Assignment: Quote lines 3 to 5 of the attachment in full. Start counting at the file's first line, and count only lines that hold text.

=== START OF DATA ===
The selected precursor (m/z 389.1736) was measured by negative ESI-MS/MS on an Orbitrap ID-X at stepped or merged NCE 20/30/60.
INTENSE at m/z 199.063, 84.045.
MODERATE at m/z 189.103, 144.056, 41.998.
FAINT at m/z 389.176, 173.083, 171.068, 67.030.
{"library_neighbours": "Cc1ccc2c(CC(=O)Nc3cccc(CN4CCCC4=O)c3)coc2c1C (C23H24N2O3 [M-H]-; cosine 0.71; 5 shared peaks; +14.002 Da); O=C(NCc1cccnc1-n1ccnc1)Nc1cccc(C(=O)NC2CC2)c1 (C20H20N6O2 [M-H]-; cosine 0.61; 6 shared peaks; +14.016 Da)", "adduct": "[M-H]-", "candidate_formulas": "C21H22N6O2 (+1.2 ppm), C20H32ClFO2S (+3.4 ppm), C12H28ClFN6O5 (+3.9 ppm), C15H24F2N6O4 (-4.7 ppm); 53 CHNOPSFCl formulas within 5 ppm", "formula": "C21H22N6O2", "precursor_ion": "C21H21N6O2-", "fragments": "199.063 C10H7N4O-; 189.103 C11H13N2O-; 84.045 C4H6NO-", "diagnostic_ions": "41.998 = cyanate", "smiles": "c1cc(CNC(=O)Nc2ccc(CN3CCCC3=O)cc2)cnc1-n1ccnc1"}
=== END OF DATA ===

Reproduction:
MODERATE at m/z 189.103, 144.056, 41.998.
FAINT at m/z 389.176, 173.083, 171.068, 67.030.
{"library_neighbours": "Cc1ccc2c(CC(=O)Nc3cccc(CN4CCCC4=O)c3)coc2c1C (C23H24N2O3 [M-H]-; cosine 0.71; 5 shared peaks; +14.002 Da); O=C(NCc1cccnc1-n1ccnc1)Nc1cccc(C(=O)NC2CC2)c1 (C20H20N6O2 [M-H]-; cosine 0.61; 6 shared peaks; +14.016 Da)", "adduct": "[M-H]-", "candidate_formulas": "C21H22N6O2 (+1.2 ppm), C20H32ClFO2S (+3.4 ppm), C12H28ClFN6O5 (+3.9 ppm), C15H24F2N6O4 (-4.7 ppm); 53 CHNOPSFCl formulas within 5 ppm", "formula": "C21H22N6O2", "precursor_ion": "C21H21N6O2-", "fragments": "199.063 C10H7N4O-; 189.103 C11H13N2O-; 84.045 C4H6NO-", "diagnostic_ions": "41.998 = cyanate", "smiles": "c1cc(CNC(=O)Nc2ccc(CN3CCCC3=O)cc2)cnc1-n1ccnc1"}